S 1000 RR packages and pricing
The base price of the S 1000 RR is $16,995. BMW was clear to stress with me that you can custom order an S 1000 RR a la carte from Germany in your preferred configuration. However, BMW USA will be importing the base RR with the Select Package, which starts at $18,395 and is only available in red.
This package includes TPM+, Next-Gen DDC, heated grips and cruise control. If you want all of the fancy electronic ride modes that I spent so much time explaining in this article, you need to opt for the Race Package, which increases the price $1,600 to $19,995. The Race Package adds Ride Modes Pro, forged wheels, the lightweight battery and the M Chassis Kit. That being said, BMW informed us that nearly all preorders for the S 1000 RR have been for the M Package.
At $22,095, the M Package gets you everything we talked about earlier. The most notable upgrade with this package is going to be the carbon fiber wheels and red, white, and blue paint job. When bought with this package, the wheels are actually covered under the BMW warranty. It’s also more affordable than deciding to add the wheels later.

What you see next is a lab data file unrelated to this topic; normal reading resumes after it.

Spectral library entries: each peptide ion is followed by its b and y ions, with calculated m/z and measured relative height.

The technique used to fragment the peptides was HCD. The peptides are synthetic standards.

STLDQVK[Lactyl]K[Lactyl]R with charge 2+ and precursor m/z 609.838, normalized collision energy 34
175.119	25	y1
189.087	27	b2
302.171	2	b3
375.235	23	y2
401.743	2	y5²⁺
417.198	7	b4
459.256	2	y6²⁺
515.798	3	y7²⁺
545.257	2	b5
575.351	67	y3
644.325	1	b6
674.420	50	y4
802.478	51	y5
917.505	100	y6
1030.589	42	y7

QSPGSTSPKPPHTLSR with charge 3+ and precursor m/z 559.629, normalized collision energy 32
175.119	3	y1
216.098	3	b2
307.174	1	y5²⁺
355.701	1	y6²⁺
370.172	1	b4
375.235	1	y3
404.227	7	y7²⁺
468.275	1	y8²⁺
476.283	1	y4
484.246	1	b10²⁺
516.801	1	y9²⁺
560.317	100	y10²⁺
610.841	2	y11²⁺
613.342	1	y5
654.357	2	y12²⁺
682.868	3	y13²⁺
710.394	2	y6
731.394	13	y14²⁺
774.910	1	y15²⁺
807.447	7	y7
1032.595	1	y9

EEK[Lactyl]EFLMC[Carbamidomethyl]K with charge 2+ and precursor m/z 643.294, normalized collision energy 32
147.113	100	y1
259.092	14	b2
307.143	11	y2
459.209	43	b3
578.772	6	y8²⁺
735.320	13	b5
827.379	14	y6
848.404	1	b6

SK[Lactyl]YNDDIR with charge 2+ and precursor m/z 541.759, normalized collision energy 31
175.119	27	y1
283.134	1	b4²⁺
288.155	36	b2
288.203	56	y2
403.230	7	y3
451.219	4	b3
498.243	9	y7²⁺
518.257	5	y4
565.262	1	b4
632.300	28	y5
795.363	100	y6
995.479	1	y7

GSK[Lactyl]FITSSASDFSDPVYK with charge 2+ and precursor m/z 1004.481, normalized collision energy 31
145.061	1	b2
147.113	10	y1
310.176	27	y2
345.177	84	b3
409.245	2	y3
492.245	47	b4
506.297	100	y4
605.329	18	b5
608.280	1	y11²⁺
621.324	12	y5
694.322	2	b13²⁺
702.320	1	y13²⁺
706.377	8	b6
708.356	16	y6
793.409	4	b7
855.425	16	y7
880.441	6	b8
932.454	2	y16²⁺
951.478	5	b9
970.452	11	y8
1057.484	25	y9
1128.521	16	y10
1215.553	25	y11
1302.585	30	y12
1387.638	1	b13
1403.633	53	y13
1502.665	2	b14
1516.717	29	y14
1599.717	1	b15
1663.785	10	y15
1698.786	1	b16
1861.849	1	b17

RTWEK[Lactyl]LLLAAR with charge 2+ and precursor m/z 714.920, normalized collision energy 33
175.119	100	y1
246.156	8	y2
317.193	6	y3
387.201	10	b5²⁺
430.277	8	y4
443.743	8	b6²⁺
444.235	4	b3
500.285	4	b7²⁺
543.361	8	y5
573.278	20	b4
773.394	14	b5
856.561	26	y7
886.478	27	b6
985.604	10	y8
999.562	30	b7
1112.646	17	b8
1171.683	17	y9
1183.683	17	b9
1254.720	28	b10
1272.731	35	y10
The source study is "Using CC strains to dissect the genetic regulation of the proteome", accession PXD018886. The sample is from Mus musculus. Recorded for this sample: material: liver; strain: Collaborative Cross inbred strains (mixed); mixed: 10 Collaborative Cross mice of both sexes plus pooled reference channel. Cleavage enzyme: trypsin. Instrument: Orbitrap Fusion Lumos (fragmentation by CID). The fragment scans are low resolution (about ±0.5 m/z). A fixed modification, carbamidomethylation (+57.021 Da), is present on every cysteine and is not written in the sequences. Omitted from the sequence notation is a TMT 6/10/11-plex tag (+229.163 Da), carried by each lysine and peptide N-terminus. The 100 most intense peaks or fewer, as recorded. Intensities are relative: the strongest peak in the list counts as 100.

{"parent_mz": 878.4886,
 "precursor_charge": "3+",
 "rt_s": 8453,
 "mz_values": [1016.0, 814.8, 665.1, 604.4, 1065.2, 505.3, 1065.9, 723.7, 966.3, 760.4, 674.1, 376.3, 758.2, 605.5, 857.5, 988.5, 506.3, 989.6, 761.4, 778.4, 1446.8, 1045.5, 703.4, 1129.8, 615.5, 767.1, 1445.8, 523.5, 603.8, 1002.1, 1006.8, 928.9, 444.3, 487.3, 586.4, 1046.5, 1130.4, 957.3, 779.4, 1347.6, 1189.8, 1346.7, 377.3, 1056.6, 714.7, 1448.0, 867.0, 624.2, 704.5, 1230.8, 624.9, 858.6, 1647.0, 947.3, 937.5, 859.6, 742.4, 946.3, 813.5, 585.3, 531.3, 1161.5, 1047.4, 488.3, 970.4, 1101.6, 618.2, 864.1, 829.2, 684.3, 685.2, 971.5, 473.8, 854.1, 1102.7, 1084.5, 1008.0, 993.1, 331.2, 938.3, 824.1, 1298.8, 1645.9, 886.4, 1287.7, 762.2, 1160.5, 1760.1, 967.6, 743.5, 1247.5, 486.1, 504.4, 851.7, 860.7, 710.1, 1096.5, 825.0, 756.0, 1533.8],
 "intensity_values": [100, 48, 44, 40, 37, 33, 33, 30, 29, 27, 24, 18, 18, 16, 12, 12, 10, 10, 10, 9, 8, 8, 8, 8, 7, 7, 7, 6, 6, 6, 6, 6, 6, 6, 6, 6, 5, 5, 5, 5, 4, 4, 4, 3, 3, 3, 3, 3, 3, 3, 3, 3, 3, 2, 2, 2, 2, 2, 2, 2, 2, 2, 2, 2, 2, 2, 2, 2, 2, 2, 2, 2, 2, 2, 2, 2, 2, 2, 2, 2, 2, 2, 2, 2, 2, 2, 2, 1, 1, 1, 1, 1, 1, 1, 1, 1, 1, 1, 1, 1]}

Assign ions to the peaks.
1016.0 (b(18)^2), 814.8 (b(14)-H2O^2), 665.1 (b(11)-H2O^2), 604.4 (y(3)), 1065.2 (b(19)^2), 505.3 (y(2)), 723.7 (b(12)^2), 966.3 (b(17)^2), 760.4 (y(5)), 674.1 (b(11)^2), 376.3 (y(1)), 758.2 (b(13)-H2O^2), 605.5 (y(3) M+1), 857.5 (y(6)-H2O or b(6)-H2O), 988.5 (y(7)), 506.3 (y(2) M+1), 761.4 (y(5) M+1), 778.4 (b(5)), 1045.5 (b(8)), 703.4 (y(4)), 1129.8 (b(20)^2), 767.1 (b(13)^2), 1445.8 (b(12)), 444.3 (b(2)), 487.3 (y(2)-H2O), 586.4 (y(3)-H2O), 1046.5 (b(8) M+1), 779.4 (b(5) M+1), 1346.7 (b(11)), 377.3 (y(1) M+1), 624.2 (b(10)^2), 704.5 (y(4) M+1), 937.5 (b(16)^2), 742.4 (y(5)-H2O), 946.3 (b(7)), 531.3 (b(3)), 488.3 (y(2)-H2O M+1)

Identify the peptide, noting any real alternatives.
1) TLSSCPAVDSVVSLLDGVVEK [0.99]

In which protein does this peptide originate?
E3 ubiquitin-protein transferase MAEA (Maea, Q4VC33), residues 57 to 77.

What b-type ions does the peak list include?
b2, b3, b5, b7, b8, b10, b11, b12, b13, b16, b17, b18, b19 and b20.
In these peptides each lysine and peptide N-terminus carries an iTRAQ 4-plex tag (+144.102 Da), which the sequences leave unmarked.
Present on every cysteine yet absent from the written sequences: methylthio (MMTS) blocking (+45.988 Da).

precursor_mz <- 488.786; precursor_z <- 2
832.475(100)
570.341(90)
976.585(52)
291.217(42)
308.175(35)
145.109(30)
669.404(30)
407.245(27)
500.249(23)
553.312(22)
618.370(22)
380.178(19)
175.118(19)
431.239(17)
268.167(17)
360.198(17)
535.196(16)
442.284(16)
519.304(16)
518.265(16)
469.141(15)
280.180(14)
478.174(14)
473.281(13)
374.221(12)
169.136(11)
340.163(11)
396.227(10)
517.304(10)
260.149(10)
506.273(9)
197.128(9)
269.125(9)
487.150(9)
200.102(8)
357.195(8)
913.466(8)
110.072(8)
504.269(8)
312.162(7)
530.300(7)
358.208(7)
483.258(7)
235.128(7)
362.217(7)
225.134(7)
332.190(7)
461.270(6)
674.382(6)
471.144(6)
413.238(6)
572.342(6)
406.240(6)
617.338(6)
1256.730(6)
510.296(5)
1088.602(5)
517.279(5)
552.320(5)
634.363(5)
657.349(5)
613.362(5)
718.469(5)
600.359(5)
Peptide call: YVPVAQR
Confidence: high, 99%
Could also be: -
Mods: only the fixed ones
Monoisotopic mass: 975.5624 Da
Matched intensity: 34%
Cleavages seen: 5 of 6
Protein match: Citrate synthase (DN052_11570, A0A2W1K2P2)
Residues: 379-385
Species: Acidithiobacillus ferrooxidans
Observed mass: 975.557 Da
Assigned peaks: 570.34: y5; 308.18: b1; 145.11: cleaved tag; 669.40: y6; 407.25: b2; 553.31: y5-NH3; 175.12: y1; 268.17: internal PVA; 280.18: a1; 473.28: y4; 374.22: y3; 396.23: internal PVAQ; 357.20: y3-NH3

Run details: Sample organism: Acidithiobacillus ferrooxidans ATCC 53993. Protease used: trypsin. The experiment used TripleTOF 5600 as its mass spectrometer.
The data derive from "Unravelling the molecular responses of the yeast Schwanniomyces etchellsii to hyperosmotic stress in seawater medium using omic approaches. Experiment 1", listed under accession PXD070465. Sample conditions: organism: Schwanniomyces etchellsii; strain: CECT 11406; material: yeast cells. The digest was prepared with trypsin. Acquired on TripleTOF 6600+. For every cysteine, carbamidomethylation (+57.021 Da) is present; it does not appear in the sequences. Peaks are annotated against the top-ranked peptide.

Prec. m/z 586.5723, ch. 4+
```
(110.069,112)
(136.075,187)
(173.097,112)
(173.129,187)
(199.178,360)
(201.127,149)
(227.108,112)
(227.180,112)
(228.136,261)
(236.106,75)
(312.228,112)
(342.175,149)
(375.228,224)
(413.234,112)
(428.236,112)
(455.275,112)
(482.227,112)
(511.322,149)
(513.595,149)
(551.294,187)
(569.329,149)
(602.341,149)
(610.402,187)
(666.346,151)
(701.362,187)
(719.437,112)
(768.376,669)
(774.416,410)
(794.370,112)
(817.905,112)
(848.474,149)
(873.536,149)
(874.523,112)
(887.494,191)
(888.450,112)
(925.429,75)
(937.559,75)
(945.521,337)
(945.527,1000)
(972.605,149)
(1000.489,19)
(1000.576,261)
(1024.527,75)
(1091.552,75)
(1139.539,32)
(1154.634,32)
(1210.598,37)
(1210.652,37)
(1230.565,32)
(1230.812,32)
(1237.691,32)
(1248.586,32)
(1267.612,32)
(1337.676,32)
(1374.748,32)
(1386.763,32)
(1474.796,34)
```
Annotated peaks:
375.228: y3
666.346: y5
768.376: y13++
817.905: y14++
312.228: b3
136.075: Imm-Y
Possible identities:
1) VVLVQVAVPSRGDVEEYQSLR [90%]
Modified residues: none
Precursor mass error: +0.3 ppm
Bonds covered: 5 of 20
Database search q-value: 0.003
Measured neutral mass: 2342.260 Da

Keep in mind that at that price, the top-of-the-line S 1000 RR configuration is more affordable than the Yamaha YZF-R1M ($22,999), Aprilia RSV4 Factory ($24,499), and Ducati’s Panigale V4S ($27,895).
When BMW introduced the original RR, it blew the competition away by offering more for less. With the newest RR, they shied away from focusing on improving only top-end horsepower and instead let Ducati and Aprilia battle it out for that title. And realistically, these crazy high horsepower numbers are just spec-sheet bragging rights. Being able to use that power is far more important.
I can’t speak to how it compares to those other bikes, but I have been on the track four separate times with the previous version of the S 1000 RR. This bike feels lighter, tighter, and more precise. I’m not worried about top-end power, but there is noticeably more power earlier in the rev range. Braking is improved, as are the electronics.
The suspension is far more adjustable, thus allowing riders to fine tune it more precisely. There are even alternate shim stacks available if you can’t get the performance you are looking for from the stock setup.